Once we’ve set up our custom grid, all we need to do in order to make sure our shapes look crisp is enable the Snap to Grid option found under the View menu, which will transform into Snap to Pixel each time you enter Pixel Preview mode.

Now, if you’re new to the whole “pixel-perfect workflow”, I strongly recommend you go through my how to create pixel-perfect artwork tutorial, which will help you widen your technical skills in no time.

## 3. How to Set Up the Layers

With the new document created, it would be a good idea to structure our project using a couple of layers, since this way we can maintain a steady workflow by focusing on one icon at a time.

That being said, bring up the Layers panel and create a total of four layers, which we will rename as follows:

• layer 1: reference grids
• layer 2: treats
• layer 3: presents
• layer 4: decorations

## 4. How to Create the Reference Grids

The reference grids (or base grids) are a set of precisely delimited reference surfaces, which allow us to build our icons by focusing on size and consistency.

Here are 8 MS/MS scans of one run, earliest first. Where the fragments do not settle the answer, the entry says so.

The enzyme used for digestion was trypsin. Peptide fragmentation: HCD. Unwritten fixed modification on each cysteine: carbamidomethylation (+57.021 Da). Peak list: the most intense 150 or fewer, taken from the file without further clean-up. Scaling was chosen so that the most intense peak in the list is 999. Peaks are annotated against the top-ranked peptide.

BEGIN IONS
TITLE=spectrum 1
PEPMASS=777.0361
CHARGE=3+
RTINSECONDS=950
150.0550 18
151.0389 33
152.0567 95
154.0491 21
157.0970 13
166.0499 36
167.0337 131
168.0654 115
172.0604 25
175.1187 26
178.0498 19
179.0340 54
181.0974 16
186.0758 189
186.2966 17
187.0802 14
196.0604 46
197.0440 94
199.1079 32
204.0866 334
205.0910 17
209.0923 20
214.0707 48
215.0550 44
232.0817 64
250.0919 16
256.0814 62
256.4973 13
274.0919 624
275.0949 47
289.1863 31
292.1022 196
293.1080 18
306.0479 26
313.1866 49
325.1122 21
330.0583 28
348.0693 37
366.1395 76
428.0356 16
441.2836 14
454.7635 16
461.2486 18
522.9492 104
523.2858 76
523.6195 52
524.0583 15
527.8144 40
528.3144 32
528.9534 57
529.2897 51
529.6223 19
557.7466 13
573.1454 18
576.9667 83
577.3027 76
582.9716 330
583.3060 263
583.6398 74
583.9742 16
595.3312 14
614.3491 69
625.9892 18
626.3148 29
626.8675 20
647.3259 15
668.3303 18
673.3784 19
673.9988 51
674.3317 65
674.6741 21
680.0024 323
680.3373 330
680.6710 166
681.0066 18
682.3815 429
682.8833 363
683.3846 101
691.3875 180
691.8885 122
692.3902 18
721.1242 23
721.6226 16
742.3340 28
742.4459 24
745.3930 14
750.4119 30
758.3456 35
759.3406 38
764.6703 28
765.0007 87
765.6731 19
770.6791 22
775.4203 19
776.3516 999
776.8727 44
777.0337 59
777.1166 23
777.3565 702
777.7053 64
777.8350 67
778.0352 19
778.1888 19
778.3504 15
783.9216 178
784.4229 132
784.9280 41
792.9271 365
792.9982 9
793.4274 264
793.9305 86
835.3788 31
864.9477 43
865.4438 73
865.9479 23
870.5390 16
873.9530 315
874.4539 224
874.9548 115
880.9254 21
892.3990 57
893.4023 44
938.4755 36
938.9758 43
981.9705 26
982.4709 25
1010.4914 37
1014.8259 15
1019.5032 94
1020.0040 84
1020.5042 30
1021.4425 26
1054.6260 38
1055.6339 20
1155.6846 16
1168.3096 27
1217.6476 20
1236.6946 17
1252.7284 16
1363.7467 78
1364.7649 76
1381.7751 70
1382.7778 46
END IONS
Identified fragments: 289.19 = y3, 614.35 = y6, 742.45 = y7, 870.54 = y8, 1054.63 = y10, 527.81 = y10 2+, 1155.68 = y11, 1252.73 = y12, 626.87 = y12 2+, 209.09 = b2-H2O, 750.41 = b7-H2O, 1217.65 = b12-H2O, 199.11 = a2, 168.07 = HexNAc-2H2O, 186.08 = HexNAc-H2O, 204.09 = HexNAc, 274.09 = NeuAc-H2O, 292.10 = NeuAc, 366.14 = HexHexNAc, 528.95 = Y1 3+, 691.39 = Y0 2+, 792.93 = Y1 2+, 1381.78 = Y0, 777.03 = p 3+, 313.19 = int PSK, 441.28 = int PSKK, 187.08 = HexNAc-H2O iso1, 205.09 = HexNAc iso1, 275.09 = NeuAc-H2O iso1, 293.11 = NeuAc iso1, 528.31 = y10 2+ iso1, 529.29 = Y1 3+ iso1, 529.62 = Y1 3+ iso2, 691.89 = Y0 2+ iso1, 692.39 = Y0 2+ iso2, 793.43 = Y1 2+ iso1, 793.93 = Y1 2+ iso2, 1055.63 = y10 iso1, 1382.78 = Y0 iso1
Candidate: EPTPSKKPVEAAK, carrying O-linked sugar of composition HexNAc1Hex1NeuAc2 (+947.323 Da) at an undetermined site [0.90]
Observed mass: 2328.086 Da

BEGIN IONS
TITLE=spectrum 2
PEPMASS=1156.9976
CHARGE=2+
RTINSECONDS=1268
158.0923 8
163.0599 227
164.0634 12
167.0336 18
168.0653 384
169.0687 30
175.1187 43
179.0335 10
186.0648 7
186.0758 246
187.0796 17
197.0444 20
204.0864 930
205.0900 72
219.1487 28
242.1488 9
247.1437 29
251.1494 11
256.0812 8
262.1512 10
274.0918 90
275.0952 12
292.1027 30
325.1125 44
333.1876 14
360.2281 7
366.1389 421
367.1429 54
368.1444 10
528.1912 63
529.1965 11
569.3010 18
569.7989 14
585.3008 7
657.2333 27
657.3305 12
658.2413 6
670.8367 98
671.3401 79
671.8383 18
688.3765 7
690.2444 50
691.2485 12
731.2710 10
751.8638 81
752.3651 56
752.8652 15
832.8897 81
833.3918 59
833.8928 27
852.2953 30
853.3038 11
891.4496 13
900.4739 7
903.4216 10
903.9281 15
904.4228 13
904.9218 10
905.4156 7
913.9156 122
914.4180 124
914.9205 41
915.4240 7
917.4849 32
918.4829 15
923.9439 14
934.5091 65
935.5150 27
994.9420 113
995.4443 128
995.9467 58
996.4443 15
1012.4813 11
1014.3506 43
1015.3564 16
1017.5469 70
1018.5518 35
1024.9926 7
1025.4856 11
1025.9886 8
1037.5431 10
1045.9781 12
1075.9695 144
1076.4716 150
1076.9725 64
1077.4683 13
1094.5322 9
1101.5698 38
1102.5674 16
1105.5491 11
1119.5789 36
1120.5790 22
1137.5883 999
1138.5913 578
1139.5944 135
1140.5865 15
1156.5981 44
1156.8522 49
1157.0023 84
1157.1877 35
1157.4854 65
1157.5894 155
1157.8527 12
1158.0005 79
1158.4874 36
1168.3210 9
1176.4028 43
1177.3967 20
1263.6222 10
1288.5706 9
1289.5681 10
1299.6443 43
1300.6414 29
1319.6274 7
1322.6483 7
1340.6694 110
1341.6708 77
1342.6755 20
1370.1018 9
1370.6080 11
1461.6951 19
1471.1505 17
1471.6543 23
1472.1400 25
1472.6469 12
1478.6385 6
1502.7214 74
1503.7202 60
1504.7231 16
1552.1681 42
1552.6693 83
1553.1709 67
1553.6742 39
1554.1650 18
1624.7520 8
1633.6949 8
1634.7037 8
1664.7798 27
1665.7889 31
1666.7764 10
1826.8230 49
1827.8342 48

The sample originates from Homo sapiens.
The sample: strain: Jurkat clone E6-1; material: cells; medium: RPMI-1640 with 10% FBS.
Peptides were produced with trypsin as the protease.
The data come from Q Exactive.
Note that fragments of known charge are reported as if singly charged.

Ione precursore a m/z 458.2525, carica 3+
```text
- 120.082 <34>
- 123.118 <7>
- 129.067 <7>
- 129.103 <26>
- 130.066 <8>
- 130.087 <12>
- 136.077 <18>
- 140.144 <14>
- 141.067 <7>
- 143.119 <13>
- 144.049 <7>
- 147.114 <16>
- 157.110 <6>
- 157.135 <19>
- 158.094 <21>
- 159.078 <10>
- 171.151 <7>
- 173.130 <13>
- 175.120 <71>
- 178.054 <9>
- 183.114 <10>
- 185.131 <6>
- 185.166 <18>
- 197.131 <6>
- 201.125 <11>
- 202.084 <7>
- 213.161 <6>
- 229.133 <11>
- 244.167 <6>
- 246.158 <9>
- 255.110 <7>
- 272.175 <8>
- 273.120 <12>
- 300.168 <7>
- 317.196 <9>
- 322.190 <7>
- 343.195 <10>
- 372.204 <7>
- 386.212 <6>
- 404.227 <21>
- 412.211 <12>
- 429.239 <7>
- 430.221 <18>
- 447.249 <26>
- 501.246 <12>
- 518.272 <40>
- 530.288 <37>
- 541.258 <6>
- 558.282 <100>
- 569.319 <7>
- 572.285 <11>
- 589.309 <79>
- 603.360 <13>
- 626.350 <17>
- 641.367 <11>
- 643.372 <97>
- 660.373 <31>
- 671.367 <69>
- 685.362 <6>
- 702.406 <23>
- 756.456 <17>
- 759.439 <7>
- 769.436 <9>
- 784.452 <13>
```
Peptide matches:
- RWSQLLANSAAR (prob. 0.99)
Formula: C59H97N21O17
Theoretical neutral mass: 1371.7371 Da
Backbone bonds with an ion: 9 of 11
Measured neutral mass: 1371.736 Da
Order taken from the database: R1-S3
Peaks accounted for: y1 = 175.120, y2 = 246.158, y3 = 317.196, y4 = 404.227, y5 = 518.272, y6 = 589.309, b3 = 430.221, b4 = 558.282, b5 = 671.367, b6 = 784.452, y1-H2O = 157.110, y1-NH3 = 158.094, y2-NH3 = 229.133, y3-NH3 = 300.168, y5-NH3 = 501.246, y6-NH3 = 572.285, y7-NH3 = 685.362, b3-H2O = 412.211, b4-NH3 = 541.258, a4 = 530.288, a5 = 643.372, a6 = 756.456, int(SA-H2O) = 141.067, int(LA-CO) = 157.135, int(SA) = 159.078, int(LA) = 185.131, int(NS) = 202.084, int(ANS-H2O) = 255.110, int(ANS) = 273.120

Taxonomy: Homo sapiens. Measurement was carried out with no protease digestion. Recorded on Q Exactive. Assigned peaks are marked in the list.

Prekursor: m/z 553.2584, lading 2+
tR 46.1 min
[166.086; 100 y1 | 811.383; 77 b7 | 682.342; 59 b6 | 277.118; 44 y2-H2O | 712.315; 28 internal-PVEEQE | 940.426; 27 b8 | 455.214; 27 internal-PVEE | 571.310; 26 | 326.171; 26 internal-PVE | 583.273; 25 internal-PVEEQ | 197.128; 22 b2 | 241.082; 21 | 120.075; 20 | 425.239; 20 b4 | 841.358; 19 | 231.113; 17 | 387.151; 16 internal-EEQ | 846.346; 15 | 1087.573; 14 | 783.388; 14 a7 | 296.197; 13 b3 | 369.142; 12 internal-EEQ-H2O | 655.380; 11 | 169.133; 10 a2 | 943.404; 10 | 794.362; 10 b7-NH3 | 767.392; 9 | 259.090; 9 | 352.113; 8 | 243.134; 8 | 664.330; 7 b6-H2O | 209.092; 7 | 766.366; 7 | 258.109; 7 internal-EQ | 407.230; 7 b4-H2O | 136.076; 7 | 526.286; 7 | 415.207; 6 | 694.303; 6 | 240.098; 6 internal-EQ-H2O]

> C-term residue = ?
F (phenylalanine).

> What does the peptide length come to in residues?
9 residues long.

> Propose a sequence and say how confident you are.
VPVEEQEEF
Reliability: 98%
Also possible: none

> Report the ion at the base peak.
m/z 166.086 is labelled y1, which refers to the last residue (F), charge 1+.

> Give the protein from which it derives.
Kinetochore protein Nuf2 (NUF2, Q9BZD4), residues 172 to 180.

Usually, the size of the grids determines the size of the actual icons, and they should always be the first decision you make when you start a new project, since you’ll always want to start from the smallest possible size and build on that.

Now, in our case, we’re going to be creating the icon pack using just one size, more exactly 128 x 128 px, which is a fairly large one.

### Step 1

Start by locking all but the reference grid layer, and then grab the Rectangle Tool (M) and create a 128 x 128 px orange (#F15A24) square, which will help define the overall size of our icons.

### Step 2

Add a smaller 120 x 120 px one (#FFFFFF), which will act as our active drawing area, thus giving us an all-around 4 px padding.

### Step 3